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Nonmedical use of prescription opioids and comorbid mental health problems: a literature review

Cohen, Sarah (2018) Nonmedical use of prescription opioids and comorbid mental health problems: a literature review. Master Essay, University of Pittsburgh.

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Abstract

Prescription opioid dispersion and use has seen enormous growth in the past two decades, giving rise to equally concerning increases in prescription opioid use disorder and associated mortality. Research supports a significant relationship between prescription opioid use and mental health issues, making mental illness a critical factor to investigate in the current epidemic. This paper is a review of currently available publications on the topics of prescription opioid use/misuse/disorder and comorbid mental disorders and suicidality. Examination of fifty-four cross-sectional and prospective studies revealed an association between prescription opioid use and the presence of mental illness and suicidality. Research supports potentially bidirectional relationships between prescription opioid use and anxiety disorders, substance and alcohol use disorders, mood disorders, and personality disorders. There is also evidence of those using prescription opioids reporting greater frequency of suicidal thoughts and behavior. Prescription opioid use, misuse, and use disorder all carry serious risk of increased mortality and decreased quality of life. However, comparison between studies is difficult because of the lack of consistency in how prescription opioid use and disorder is defined and the heterogeneity of the samples analyzed. The public health significance of this review is the presentation of evidence that highlights the major role of mental health in the potential abuse of prescription opioids to clinicians, policy makers, and public health officials.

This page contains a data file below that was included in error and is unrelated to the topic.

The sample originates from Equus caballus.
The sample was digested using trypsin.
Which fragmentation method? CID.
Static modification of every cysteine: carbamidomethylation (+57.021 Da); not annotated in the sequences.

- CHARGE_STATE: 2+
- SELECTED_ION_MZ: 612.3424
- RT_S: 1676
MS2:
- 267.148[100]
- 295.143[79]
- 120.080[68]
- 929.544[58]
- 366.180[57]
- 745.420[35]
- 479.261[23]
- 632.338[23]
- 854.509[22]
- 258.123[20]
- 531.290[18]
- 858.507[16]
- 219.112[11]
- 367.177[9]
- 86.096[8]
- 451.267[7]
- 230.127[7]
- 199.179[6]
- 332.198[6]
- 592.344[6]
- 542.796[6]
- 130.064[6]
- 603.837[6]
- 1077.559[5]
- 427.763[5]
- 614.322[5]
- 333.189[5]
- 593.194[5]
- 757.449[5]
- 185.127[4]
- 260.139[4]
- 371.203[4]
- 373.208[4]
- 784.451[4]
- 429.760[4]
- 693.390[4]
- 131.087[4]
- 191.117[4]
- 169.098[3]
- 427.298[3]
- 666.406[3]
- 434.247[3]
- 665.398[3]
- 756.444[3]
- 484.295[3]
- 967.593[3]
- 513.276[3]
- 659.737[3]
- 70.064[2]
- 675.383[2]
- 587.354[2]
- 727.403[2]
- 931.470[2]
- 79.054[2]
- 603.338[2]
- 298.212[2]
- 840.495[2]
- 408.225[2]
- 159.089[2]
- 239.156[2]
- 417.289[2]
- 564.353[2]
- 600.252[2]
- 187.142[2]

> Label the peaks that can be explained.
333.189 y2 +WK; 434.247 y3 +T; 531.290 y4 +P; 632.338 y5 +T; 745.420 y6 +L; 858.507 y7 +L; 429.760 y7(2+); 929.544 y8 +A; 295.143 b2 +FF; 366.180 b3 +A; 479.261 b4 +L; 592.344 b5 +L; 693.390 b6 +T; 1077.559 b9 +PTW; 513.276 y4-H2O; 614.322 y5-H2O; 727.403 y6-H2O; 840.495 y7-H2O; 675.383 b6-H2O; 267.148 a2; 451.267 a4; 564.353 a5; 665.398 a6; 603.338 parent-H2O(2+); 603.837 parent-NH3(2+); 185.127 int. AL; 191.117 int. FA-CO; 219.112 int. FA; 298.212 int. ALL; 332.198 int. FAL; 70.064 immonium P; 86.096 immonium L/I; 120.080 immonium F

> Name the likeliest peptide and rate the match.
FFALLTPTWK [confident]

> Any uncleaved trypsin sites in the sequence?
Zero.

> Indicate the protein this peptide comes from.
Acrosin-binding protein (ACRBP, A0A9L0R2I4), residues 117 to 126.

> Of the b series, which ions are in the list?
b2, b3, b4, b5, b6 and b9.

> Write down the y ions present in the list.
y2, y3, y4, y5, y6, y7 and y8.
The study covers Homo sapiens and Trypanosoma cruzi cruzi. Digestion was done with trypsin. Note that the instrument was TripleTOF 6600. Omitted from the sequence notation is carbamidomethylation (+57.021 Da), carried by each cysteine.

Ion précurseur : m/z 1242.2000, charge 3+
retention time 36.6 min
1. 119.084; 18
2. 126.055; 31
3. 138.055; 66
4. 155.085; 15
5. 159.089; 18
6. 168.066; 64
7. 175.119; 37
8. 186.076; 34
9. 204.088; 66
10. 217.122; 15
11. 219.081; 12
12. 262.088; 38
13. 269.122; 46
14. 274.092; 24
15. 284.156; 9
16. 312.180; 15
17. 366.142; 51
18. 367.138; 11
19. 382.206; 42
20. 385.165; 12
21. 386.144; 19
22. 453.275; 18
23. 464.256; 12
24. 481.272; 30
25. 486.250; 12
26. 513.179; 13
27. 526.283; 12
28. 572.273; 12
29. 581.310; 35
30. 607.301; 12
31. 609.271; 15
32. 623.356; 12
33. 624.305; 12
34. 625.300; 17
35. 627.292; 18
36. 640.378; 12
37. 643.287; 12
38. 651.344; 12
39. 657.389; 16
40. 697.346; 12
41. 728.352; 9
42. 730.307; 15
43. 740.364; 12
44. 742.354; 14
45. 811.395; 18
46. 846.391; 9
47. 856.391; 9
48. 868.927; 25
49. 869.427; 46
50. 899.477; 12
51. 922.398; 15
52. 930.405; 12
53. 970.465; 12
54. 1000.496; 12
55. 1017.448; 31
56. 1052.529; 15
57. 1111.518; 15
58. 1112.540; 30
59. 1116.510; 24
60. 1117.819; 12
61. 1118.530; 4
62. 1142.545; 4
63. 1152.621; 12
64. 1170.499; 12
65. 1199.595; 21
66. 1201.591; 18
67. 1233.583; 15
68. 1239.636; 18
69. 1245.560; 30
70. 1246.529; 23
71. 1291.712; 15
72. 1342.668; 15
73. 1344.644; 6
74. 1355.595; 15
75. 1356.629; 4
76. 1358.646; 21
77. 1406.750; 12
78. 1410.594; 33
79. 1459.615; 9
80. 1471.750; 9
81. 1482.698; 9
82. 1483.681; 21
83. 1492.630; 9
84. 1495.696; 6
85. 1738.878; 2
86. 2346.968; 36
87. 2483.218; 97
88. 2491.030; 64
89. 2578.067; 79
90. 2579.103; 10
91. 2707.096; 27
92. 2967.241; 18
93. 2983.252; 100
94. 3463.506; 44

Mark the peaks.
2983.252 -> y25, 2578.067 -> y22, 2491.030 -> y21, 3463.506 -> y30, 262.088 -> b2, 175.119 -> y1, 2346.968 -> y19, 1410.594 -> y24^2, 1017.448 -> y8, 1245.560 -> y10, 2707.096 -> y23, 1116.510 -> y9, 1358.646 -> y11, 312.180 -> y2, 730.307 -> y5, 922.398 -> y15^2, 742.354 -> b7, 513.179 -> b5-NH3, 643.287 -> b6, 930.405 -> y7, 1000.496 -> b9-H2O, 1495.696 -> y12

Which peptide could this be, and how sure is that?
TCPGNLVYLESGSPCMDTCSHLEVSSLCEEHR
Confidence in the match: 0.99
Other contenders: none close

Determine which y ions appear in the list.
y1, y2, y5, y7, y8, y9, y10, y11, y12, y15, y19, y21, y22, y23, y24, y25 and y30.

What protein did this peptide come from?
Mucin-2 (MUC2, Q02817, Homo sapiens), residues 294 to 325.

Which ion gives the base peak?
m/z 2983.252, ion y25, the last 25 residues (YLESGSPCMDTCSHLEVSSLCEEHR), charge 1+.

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Details

Item Type: Other Thesis, Dissertation, or Long Paper (Master Essay)
Status: Unpublished
Creators/Authors:
CreatorsEmailPitt UsernameORCID
Cohen, Sarahsac280@pitt.edusac280
Contributors:
ContributionContributors NameEmailPitt UsernameORCID
Committee ChairSonger, Thomastjs@pitt.eduUNSPECIFIEDUNSPECIFIED
Committee MemberBuchanich, Jeaninejeanine@pitt.eduUNSPECIFIEDUNSPECIFIED
Committee MemberMelhem, Nadinemelhemnm@upmc.eduUNSPECIFIEDUNSPECIFIED
Date: 14 December 2018
Date Type: Submission
Number of Pages: 103
Institution: University of Pittsburgh
Schools and Programs: Graduate School of Public Health > Epidemiology
Degree: MPH - Master of Public Health
Thesis Type: Master Essay
Refereed: Yes
Date Deposited: 28 Sep 2019 18:51
Last Modified: 28 Sep 2019 18:51
URI: http://d-scholarship.pitt.edu/id/eprint/35611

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